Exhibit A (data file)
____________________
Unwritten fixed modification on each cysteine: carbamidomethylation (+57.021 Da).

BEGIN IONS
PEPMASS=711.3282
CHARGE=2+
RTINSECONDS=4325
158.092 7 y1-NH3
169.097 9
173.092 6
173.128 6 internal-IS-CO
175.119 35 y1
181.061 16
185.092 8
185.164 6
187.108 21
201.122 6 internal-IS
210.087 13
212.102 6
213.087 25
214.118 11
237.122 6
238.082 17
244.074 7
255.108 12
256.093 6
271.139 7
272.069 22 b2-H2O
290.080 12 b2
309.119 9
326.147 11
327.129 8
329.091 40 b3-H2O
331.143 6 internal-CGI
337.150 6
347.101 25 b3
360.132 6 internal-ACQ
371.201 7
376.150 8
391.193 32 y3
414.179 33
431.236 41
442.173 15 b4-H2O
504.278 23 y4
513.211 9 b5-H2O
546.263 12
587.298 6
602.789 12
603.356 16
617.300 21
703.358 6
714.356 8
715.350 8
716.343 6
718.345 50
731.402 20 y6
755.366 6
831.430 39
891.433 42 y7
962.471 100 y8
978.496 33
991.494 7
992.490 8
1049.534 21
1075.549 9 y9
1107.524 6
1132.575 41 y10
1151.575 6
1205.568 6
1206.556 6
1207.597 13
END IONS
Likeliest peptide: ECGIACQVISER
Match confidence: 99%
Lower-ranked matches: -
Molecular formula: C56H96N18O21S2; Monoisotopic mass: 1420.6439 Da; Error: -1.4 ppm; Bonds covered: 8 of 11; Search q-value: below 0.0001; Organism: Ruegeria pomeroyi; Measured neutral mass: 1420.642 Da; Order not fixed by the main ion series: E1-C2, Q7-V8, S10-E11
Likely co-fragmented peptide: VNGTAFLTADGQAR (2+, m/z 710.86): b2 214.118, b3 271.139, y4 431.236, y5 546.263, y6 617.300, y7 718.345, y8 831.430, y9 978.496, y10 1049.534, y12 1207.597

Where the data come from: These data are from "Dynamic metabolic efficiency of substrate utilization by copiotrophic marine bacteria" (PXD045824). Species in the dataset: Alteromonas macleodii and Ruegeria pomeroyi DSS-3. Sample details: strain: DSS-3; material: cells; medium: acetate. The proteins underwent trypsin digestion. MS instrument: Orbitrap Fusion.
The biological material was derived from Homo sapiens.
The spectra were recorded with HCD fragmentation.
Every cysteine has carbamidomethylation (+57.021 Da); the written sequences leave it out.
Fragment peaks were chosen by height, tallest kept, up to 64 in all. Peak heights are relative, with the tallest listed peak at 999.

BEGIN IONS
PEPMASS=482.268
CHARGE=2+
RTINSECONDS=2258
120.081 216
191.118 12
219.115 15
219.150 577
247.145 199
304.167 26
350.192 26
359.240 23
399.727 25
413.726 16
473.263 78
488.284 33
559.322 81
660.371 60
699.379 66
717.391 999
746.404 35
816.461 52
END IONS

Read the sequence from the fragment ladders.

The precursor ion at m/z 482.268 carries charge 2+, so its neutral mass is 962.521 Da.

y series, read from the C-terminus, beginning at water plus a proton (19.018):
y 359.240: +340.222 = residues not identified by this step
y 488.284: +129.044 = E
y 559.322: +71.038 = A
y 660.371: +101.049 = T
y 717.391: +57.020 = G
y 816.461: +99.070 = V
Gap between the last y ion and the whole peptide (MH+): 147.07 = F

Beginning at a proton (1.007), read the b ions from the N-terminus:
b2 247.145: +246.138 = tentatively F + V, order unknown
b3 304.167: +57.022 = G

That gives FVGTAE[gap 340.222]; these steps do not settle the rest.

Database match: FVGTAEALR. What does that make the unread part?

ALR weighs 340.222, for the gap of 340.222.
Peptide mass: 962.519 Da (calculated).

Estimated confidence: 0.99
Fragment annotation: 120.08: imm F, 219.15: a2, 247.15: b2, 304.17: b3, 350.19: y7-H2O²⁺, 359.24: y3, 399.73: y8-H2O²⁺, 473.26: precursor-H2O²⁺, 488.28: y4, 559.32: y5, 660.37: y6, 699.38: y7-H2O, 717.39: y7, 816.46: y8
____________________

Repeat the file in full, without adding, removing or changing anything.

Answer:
Unwritten fixed modification on each cysteine: carbamidomethylation (+57.021 Da).

BEGIN IONS
PEPMASS=711.3282
CHARGE=2+
RTINSECONDS=4325
158.092 7 y1-NH3
169.097 9
173.092 6
173.128 6 internal-IS-CO
175.119 35 y1
181.061 16
185.092 8
185.164 6
187.108 21
201.122 6 internal-IS
210.087 13
212.102 6
213.087 25
214.118 11
237.122 6
238.082 17
244.074 7
255.108 12
256.093 6
271.139 7
272.069 22 b2-H2O
290.080 12 b2
309.119 9
326.147 11
327.129 8
329.091 40 b3-H2O
331.143 6 internal-CGI
337.150 6
347.101 25 b3
360.132 6 internal-ACQ
371.201 7
376.150 8
391.193 32 y3
414.179 33
431.236 41
442.173 15 b4-H2O
504.278 23 y4
513.211 9 b5-H2O
546.263 12
587.298 6
602.789 12
603.356 16
617.300 21
703.358 6
714.356 8
715.350 8
716.343 6
718.345 50
731.402 20 y6
755.366 6
831.430 39
891.433 42 y7
962.471 100 y8
978.496 33
991.494 7
992.490 8
1049.534 21
1075.549 9 y9
1107.524 6
1132.575 41 y10
1151.575 6
1205.568 6
1206.556 6
1207.597 13
END IONS
Likeliest peptide: ECGIACQVISER
Match confidence: 99%
Lower-ranked matches: -
Molecular formula: C56H96N18O21S2; Monoisotopic mass: 1420.6439 Da; Error: -1.4 ppm; Bonds covered: 8 of 11; Search q-value: below 0.0001; Organism: Ruegeria pomeroyi; Measured neutral mass: 1420.642 Da; Order not fixed by the main ion series: E1-C2, Q7-V8, S10-E11
Likely co-fragmented peptide: VNGTAFLTADGQAR (2+, m/z 710.86): b2 214.118, b3 271.139, y4 431.236, y5 546.263, y6 617.300, y7 718.345, y8 831.430, y9 978.496, y10 1049.534, y12 1207.597

Where the data come from: These data are from "Dynamic metabolic efficiency of substrate utilization by copiotrophic marine bacteria" (PXD045824). Species in the dataset: Alteromonas macleodii and Ruegeria pomeroyi DSS-3. Sample details: strain: DSS-3; material: cells; medium: acetate. The proteins underwent trypsin digestion. MS instrument: Orbitrap Fusion.
The biological material was derived from Homo sapiens.
The spectra were recorded with HCD fragmentation.
Every cysteine has carbamidomethylation (+57.021 Da); the written sequences leave it out.
Fragment peaks were chosen by height, tallest kept, up to 64 in all. Peak heights are relative, with the tallest listed peak at 999.

BEGIN IONS
PEPMASS=482.268
CHARGE=2+
RTINSECONDS=2258
120.081 216
191.118 12
219.115 15
219.150 577
247.145 199
304.167 26
350.192 26
359.240 23
399.727 25
413.726 16
473.263 78
488.284 33
559.322 81
660.371 60
699.379 66
717.391 999
746.404 35
816.461 52
END IONS

Read the sequence from the fragment ladders.

The precursor ion at m/z 482.268 carries charge 2+, so its neutral mass is 962.521 Da.

y series, read from the C-terminus, beginning at water plus a proton (19.018):
y 359.240: +340.222 = residues not identified by this step
y 488.284: +129.044 = E
y 559.322: +71.038 = A
y 660.371: +101.049 = T
y 717.391: +57.020 = G
y 816.461: +99.070 = V
Gap between the last y ion and the whole peptide (MH+): 147.07 = F

Beginning at a proton (1.007), read the b ions from the N-terminus:
b2 247.145: +246.138 = tentatively F + V, order unknown
b3 304.167: +57.022 = G

That gives FVGTAE[gap 340.222]; these steps do not settle the rest.

Database match: FVGTAEALR. What does that make the unread part?

ALR weighs 340.222, for the gap of 340.222.
Peptide mass: 962.519 Da (calculated).

Estimated confidence: 0.99
Fragment annotation: 120.08: imm F, 219.15: a2, 247.15: b2, 304.17: b3, 350.19: y7-H2O²⁺, 359.24: y3, 399.73: y8-H2O²⁺, 473.26: precursor-H2O²⁺, 488.28: y4, 559.32: y5, 660.37: y6, 699.38: y7-H2O, 717.39: y7, 816.46: y8